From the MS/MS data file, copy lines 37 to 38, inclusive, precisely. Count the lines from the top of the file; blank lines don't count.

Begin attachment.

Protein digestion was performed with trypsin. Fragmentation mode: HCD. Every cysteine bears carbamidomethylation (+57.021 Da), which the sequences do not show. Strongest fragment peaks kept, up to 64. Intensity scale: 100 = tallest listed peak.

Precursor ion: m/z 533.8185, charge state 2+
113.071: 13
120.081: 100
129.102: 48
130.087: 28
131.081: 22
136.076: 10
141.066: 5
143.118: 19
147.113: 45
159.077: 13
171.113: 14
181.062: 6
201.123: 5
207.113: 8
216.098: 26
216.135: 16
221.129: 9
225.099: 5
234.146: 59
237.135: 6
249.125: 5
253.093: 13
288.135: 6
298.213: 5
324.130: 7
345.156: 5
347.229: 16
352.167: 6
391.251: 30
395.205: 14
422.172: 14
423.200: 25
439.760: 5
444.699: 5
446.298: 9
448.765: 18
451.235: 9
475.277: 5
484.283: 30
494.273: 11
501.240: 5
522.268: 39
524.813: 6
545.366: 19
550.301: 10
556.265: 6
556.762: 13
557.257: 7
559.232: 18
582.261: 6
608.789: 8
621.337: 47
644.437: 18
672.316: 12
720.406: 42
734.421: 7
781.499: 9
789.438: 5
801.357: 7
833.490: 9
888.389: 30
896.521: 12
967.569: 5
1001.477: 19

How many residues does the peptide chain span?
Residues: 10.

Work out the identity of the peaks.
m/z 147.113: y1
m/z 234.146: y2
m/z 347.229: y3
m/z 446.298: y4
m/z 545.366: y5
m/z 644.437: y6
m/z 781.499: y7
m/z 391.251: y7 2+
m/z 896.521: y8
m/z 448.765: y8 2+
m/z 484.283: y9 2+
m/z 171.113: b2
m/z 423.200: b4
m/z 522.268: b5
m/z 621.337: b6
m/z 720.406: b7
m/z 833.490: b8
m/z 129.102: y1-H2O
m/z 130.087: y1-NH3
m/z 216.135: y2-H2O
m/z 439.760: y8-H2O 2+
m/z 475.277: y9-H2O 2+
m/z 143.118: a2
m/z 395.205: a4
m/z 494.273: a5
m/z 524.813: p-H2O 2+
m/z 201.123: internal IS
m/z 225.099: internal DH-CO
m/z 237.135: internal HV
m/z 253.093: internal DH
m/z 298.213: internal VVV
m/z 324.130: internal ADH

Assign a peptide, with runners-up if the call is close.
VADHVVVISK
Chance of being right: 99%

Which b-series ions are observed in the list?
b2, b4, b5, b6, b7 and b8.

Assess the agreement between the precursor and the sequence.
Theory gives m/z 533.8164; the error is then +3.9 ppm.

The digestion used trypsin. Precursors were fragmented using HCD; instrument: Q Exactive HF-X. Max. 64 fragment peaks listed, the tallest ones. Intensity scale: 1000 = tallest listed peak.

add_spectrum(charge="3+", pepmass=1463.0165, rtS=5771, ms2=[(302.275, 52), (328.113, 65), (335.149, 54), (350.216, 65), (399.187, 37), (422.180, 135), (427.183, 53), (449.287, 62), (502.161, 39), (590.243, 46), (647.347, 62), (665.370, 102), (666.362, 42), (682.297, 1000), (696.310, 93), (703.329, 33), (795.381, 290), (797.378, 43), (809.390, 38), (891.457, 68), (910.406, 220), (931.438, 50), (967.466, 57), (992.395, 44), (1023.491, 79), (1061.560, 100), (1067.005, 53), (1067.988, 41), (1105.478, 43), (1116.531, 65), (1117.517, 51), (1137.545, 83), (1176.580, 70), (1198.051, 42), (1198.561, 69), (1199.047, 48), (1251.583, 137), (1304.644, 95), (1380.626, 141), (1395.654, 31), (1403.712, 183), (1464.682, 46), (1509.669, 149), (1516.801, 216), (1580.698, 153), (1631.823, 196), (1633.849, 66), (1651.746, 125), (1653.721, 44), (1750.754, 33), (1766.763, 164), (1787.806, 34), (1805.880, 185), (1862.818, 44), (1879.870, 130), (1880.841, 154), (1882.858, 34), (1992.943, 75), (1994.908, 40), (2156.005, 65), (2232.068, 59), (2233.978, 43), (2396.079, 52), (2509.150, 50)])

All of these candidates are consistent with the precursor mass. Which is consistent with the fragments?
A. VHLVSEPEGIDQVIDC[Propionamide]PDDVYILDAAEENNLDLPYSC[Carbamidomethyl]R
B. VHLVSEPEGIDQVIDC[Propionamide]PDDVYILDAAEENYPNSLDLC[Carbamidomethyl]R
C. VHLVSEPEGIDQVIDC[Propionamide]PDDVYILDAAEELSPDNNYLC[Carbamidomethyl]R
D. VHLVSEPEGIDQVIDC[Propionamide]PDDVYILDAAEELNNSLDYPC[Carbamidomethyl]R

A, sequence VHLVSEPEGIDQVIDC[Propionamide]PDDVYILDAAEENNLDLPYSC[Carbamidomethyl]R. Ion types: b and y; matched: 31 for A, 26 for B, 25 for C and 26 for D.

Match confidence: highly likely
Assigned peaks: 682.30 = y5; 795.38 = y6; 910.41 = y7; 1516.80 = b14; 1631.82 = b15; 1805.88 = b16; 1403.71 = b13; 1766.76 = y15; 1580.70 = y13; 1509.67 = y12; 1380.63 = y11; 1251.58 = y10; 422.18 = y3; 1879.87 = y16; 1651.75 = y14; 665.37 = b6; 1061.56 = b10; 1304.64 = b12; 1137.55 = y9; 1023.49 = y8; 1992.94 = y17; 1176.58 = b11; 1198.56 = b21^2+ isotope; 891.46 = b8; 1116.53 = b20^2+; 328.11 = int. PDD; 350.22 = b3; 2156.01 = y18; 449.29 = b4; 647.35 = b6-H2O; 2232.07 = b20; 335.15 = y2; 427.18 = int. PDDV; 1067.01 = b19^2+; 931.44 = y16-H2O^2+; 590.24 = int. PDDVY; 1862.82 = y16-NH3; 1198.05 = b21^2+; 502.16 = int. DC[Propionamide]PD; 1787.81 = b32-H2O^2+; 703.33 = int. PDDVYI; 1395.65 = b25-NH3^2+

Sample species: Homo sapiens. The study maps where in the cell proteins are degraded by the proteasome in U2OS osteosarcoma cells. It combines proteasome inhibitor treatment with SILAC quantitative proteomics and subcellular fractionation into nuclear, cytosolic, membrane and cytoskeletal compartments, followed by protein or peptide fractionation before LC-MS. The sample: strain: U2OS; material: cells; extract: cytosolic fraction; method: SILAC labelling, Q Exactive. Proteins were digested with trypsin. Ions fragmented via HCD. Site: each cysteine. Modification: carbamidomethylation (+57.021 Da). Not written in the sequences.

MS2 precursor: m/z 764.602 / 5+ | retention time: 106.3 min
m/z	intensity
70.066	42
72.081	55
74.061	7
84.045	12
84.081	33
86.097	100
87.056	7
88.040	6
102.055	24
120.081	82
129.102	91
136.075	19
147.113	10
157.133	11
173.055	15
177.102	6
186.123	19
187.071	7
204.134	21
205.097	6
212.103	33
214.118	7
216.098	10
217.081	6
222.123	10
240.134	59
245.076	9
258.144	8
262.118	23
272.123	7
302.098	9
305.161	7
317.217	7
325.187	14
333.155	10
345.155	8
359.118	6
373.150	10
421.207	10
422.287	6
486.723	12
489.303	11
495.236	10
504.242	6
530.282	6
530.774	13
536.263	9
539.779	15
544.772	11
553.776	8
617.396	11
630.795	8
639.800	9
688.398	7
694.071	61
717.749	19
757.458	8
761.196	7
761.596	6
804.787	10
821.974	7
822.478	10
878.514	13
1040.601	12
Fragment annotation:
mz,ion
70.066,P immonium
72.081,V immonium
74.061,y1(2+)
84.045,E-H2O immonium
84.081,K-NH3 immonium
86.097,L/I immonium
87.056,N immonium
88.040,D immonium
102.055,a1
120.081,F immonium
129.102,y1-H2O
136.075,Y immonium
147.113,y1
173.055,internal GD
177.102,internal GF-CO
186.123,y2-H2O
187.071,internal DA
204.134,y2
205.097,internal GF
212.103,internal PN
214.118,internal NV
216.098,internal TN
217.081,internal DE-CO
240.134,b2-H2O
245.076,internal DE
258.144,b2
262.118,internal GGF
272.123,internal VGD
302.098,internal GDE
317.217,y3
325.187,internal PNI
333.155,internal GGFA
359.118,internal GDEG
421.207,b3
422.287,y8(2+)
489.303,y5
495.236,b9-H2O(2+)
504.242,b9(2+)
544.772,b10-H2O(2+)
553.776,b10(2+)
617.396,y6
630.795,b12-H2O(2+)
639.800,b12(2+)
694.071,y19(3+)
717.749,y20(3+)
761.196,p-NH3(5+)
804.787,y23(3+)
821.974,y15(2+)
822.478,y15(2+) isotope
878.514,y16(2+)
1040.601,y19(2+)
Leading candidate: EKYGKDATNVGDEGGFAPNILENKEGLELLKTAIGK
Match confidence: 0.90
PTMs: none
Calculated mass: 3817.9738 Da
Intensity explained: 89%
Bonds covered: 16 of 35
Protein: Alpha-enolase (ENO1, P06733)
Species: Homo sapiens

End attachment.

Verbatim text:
446.298: 9
448.765: 18